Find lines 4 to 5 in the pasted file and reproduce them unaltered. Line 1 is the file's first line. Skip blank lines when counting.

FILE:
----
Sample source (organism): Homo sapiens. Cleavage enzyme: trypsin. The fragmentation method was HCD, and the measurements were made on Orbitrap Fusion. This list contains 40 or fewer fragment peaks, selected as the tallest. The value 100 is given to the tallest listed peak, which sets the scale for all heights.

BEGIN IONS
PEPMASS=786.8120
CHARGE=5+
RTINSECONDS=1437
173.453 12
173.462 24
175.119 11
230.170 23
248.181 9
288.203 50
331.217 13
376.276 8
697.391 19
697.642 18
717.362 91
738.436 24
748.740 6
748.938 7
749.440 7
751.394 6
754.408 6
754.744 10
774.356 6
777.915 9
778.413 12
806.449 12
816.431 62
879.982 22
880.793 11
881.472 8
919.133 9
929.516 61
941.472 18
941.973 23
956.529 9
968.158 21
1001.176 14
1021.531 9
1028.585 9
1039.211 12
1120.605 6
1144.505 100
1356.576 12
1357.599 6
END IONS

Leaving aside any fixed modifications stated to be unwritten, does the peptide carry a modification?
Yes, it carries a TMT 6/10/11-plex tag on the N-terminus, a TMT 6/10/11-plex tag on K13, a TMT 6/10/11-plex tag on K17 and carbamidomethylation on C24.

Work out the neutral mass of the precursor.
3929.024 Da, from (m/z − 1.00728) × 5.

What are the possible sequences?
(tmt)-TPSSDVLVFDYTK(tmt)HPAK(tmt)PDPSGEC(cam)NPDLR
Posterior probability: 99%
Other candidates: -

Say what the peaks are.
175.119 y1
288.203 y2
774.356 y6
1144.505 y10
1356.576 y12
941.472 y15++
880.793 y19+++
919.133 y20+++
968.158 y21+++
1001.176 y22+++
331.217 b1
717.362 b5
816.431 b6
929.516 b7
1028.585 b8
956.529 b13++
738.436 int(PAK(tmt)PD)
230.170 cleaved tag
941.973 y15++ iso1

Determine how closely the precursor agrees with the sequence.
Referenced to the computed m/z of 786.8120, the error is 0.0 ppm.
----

CHARGE=5+
RTINSECONDS=1437